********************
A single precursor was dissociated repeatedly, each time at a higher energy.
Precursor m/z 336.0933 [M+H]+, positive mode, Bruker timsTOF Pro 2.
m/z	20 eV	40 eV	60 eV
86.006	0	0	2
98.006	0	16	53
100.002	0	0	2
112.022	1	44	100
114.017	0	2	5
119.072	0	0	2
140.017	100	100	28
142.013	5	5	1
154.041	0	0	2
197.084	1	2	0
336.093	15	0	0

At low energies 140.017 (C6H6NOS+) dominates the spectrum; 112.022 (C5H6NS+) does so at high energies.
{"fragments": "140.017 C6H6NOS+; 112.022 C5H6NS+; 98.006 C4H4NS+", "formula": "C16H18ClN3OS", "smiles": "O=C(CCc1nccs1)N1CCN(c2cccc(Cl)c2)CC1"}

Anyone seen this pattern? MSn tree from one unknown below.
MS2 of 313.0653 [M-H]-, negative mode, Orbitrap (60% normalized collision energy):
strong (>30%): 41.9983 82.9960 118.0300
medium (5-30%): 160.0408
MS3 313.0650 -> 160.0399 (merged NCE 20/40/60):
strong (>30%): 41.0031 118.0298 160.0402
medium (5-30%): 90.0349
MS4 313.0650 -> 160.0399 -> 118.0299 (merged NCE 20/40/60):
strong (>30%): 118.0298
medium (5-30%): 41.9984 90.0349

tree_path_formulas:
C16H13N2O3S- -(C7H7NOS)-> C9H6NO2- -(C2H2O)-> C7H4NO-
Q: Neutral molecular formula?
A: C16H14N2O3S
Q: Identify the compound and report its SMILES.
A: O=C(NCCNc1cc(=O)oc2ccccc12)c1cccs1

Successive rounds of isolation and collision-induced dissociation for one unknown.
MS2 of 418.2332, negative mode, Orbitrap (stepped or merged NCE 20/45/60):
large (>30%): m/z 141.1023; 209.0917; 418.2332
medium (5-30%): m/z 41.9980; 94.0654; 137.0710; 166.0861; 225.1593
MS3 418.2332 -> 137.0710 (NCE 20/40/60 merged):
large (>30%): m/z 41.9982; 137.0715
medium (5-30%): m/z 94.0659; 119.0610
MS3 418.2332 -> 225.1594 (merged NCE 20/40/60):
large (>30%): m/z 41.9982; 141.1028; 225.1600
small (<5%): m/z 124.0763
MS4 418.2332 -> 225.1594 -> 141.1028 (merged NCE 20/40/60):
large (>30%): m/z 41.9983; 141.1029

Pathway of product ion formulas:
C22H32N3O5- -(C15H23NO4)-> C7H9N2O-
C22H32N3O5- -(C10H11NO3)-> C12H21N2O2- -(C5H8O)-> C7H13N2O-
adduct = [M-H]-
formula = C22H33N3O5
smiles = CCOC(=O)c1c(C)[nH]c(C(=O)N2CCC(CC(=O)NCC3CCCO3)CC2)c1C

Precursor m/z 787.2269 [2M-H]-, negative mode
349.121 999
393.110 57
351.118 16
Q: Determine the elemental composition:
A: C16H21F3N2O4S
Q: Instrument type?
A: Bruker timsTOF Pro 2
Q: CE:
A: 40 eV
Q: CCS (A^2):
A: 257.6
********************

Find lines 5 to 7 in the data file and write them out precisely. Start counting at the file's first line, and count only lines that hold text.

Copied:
98.006	0	16	53
100.002	0	0	2
112.022	1	44	100